EGU General Assembly 2022
© Author(s) 2022. This work is distributed under
the Creative Commons Attribution 4.0 License.

A Student-Led Project for the Design of an Imaging CubeSat Payload

David Reid1, Louis Timperley1, Oliver Pike1, Tom Etchells1, James Hollingdale1, Tom Goodwin1, David Exton1, Franco Labia1, Vilius Stonkus1, Michael O'Donnell2, Charlie Leach1, Vishnu Aadhithya Ravikumar1, Will Proud1, Gary Sutlieff1, Karen Aplin1, Lucy Berthoud1, Andrei Sarua2, Mark Schenk1, and Matthew Watson3
David Reid et al.
  • 1Faculty of Engineering, University of Bristol, United Kingdom
  • 2School of Physics, University of Bristol, United Kingdom
  • 3School of Earth Sciences, University of Bristol, United Kingdom

Volcanic ash presents a challenge for the aviation industry. Volcanic ash is semi-transparent, absorbing in the 8-12 micron window. 3D information is needed to be able to back-calculate dose – this is a key parameter in managing airspace. To recreate the ash cloud, multiangle observations are required – making a nadir-pointing satellite ideal to perform observations for this purpose. Other mission objectives using the same instruments can also be realised, for example, as volcanic ash clouds are the primary target, there is the possibility to map new magma extrusions, lava and pyroclastic flow movements. Thermal infrared data has also previously been used to observe volcanic cycles and better understand their behaviour. There is also the possibility of including forest fires as targets of opportunity. The images required for 3D construction of ash clouds can also be used to create digital elevation models of terrain around volcanos which have application in disaster management and planning.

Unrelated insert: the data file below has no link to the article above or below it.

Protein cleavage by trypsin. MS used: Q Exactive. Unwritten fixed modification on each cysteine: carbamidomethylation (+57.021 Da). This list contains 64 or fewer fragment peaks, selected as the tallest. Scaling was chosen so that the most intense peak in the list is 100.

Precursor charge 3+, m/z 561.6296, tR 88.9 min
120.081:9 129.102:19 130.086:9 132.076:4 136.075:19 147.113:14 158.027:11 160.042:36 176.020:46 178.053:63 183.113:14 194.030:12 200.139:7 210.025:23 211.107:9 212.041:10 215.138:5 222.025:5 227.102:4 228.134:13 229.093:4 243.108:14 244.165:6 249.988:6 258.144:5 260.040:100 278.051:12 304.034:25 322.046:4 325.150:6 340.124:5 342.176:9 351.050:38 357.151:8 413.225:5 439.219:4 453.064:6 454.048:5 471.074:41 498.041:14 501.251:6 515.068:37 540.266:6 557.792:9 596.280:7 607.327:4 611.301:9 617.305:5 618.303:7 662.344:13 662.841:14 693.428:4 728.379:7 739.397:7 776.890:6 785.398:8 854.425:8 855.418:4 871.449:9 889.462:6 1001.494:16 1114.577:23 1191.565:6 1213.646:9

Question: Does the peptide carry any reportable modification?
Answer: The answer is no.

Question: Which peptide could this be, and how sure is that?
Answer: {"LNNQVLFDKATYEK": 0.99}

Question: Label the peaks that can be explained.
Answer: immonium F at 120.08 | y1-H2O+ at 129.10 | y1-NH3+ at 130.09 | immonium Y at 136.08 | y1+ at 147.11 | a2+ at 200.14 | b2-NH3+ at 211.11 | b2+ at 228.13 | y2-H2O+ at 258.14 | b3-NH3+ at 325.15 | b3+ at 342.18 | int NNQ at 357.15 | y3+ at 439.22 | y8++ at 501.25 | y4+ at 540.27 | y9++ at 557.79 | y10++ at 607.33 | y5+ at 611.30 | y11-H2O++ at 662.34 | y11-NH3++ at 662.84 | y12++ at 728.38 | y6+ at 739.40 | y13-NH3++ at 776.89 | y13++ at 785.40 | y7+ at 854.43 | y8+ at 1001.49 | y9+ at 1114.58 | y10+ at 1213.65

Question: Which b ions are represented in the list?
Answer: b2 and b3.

A CubeSat mission - Pointable Radiometer for Observing Volcanic Emissions (PROVE) - is proposed to monitor the ash cloud using both thermal infrared and visual cameras. All requirements and components were determined by students through trade-off studies. Each work package was undertaken by undergraduate and postgraduate students (both as part of research projects and on a voluntary extracurricular basis) supervised by academics. The resulting 1U+ payload consists of a thermal infrared camera (FLIR Tau 2 with a 50mm lens), and 2 visual cameras (a narrow field of view Basler ace ac5472-5gc with a Kowa LM75HC lens, and a 5MP Arducam with a 40 degree lens as a wide field of view instrument). Alongside this, a payload computer to communicate with the cameras and store data was selected (the Beaglebone Black Industrial) with a custom PCB providing connections to the instruments and bus. The software to operate the payload takes the form of a custom scheduler for an imaging pass, sending commands to the camera systems (and to the bus) to take the required multiangle images for ash cloud reconstruction.

The payload is currently in the final design and testing stage, with vibration and vacuum testing, as well as FlatSat testing before the final manufacture and integration of the payload. There is the possibility of a UK launch later this year.

How to cite: Reid, D., Timperley, L., Pike, O., Etchells, T., Hollingdale, J., Goodwin, T., Exton, D., Labia, F., Stonkus, V., O'Donnell, M., Leach, C., Aadhithya Ravikumar, V., Proud, W., Sutlieff, G., Aplin, K., Berthoud, L., Sarua, A., Schenk, M., and Watson, M.: A Student-Led Project for the Design of an Imaging CubeSat Payload, EGU General Assembly 2022, Vienna, Austria, 23–27 May 2022, EGU22-9492,, 2022.